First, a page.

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Miyahara, Y., Nagaya, N., Kataoka, M., Yanagawa, B., Tanaka, K., Hao, H., Ishino, K., Ishida, H., Shimizu, T., Kangawa, K., Sano, S., Okano, T., Kitamura, S. and Mori, H. (2006) Monolayered mesenchymal stem cells repair scarred myocardium after myocardial infarction. Nature Medicine, 12, 459-465.
http://dx.doi.org/10.1038/nm1391

has been cited by the following article:

  • TITLE: From bench to bedside, work in cell-based myocardial regeneration therapy

    AUTHORS: Shigeru Miyagawa, Yoshiki Sawa

    KEYWORDS: Stem Cells; Heart Failure; Cell Therapy

    JOURNAL NAME: Journal of Biomedical Science and Engineering, Vol.7 No.2, February 19, 2014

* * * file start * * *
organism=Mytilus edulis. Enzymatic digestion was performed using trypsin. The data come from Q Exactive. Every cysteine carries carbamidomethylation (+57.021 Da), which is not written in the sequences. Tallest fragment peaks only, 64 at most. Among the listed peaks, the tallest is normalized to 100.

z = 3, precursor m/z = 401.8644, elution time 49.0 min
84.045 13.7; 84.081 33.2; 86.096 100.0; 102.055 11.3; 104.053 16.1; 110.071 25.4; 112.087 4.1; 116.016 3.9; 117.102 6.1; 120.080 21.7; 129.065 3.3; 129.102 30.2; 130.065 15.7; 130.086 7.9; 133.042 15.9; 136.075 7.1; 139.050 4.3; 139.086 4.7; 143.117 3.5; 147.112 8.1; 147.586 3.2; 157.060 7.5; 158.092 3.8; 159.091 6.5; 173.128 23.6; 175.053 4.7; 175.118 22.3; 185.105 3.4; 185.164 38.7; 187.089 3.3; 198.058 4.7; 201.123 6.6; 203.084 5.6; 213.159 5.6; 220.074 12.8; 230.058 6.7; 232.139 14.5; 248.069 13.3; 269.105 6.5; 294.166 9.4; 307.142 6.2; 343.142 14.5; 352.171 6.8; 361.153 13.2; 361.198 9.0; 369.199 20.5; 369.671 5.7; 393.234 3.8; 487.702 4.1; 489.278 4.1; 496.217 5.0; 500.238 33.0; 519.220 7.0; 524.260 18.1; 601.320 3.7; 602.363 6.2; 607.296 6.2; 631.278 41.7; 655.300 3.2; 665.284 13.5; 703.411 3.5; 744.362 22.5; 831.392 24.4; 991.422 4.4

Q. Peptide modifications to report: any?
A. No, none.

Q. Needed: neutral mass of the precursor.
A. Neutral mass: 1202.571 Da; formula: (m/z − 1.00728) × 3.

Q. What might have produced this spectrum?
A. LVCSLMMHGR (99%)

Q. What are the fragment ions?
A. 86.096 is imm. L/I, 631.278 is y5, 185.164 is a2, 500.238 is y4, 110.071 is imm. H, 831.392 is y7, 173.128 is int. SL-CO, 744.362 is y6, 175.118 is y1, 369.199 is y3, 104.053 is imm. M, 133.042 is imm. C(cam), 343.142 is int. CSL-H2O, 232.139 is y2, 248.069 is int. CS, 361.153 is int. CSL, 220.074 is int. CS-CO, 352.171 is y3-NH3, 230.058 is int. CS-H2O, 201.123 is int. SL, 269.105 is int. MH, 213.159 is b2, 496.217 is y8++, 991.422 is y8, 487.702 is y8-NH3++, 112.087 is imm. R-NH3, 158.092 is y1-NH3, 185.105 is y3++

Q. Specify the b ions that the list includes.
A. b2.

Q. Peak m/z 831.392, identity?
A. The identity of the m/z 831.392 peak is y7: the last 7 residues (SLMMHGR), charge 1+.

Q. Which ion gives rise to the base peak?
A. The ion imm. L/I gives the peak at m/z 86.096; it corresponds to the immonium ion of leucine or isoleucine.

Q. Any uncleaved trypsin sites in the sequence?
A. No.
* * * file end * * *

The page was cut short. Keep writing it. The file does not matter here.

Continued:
ABSTRACT: In clinical cellular cardiomyoplasty, bone marrow cells and myoblasts are introduced mainly to ischemic cardiomyopathy tissue via several cell delivery systems, such as needle injection or catheter. These clinical studies have demonstrated the safety and feasibility of this technique, but its effectiveness for treating heart failure, especially in the long term, is still under discussion. Neither of these cell types can differentiate into cardiomyocytes; rather, they improve the failing heart mainly by the paracrine effects of some cytokines, such as Hepatocyte growth factor (HGF) and Vascular endothelial growth factor (VEGF). Thus, many researchers have a great interest in stem cells, which exist in bone marrow, circulating blood, atrium, and adipose tissue, and can differentiate into cardiomyocytes. Although several stem cells with the potential to differentiate into various cell types have been reported, few can differentiate into cardiomyocytes. Moreover, beating cells that can demonstrate synchronized contraction with native cardiomyocytes are critical for the complete repair of severe heart failure. Therefore, stem cells with a high differentiation capacity should be explored for the goal of completely repairing severely damaged myocardium. In this review, we summarize the clinical protocols and basic experiments for cellular cardiomyoplasty using bone marrow cells, myoblasts, and other stem cells.